MOUNTAIN VIEW, Calif.—The company responsible for a large fraction of the hours we while away on the web isn’t happy with how inefficiently we spend that time on our phones.
At its I/O conference here, Google (GOOG, GOOGL) touted the progress of Accelerated Mobile Pages, an ambitious initiative to remake the mobile web into a faster, lighter and less irritating medium—yes, even the ads that help pay for it. That is a laudable effort, and the web giant has a good story to tell so far. But it also needs to address lingering concerns about its intentions.
Amped up about AMP
The basic idea is to take the HTML code behind every web page and strip out the cruft: over-sized images, scripts that run redundantly in the background, and other junk that contributes nothing to the reading experience.
The results can be impressive—see how fast this post can pop onto your phone in AMP form?
At last year’s I/O, Google news head Richard Gingras said AMP pages load four times faster and use a tenth of the data of a non-AMP page. At a Wednesday evening presentation here, AMP lead Malte Ubl said better compression techniques allow images on AMP pages to need half as much data as a year ago.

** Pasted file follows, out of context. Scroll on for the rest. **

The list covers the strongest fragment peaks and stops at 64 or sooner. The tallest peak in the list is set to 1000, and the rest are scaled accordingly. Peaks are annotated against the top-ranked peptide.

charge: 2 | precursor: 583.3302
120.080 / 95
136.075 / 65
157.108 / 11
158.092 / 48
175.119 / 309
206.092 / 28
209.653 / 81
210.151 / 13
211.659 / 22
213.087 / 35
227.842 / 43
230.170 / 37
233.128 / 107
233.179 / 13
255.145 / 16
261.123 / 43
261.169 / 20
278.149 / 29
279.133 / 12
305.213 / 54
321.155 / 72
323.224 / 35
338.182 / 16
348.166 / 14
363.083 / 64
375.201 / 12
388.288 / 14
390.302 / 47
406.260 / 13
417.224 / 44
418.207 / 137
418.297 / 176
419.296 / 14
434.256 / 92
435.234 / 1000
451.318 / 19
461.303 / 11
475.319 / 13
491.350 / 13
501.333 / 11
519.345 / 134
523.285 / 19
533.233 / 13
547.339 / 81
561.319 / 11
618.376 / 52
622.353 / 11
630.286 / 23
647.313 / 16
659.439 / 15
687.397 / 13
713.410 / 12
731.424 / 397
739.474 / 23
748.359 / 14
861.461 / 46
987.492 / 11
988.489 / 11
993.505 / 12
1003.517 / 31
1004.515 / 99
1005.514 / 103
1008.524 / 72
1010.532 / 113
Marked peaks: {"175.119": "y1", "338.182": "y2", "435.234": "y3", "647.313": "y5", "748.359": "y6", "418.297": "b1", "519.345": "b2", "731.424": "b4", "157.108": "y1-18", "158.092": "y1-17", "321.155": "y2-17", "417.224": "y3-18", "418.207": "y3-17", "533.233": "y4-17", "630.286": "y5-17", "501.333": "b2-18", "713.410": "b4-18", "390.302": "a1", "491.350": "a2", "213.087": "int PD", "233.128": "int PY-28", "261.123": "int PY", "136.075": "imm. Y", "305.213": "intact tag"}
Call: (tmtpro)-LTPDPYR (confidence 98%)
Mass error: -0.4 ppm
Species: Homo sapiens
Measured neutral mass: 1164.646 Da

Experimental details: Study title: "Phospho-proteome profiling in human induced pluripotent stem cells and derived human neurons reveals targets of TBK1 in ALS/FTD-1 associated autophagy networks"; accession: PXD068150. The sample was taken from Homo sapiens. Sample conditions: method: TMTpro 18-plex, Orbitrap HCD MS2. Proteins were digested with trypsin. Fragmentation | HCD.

The AMP project only debuted in October of 2015, but now Google says more than 900,000 domains serve up over 2 billion AMP pages. At a “State of the Mobile Union” keynote Wednesday afternoon, Google product-management vice president Rahul Roy-Chowdhury noted recent support for the format by Twitter (TWTR) and China’s social-media platforms Weibo and Tencent. Tumblr, owned by this site’s parent firm Yahoo (YHOO), is joining them.
There are sound reasons for this. While AMP wouldn’t exist without Google’s backing, it’s an open-source project that anybody else can use and revise—unlike proprietary fast-mobile-web efforts at Facebook (FB) and Apple (AAPL), Instant Articles and Apple News, that allow less flexibility. The British newspaper the Guardian recently dropped both…